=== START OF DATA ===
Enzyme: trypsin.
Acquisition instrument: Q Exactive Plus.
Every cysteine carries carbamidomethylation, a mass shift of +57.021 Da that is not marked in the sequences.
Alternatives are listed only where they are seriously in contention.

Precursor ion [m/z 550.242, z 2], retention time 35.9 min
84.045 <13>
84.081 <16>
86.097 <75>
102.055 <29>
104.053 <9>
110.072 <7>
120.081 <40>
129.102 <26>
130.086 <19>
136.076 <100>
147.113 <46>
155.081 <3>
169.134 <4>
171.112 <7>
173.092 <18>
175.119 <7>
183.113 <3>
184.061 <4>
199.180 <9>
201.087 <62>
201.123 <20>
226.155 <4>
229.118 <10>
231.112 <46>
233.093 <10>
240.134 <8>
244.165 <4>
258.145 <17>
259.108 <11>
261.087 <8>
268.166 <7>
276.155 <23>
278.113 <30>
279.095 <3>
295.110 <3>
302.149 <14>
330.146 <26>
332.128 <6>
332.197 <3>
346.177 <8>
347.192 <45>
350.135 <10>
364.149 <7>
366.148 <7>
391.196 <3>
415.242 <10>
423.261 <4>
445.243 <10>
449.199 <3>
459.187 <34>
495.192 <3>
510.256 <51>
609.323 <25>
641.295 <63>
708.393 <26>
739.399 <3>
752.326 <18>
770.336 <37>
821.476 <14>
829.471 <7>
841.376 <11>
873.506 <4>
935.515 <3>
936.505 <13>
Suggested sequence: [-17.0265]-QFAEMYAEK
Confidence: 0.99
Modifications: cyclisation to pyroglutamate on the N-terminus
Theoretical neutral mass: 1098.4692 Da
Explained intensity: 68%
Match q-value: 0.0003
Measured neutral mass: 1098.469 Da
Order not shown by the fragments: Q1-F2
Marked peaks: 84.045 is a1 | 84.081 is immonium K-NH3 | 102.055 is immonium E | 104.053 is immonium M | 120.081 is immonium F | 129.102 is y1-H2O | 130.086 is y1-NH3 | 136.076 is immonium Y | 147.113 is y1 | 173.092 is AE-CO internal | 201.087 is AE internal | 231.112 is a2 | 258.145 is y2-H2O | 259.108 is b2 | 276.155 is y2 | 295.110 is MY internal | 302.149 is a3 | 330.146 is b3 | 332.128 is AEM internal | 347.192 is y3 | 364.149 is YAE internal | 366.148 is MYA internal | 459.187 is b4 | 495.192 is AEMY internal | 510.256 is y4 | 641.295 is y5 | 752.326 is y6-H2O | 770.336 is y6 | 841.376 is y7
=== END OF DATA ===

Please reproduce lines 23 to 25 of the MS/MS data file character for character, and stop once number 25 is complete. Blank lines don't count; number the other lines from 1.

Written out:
184.061 <4>
199.180 <9>
201.087 <62>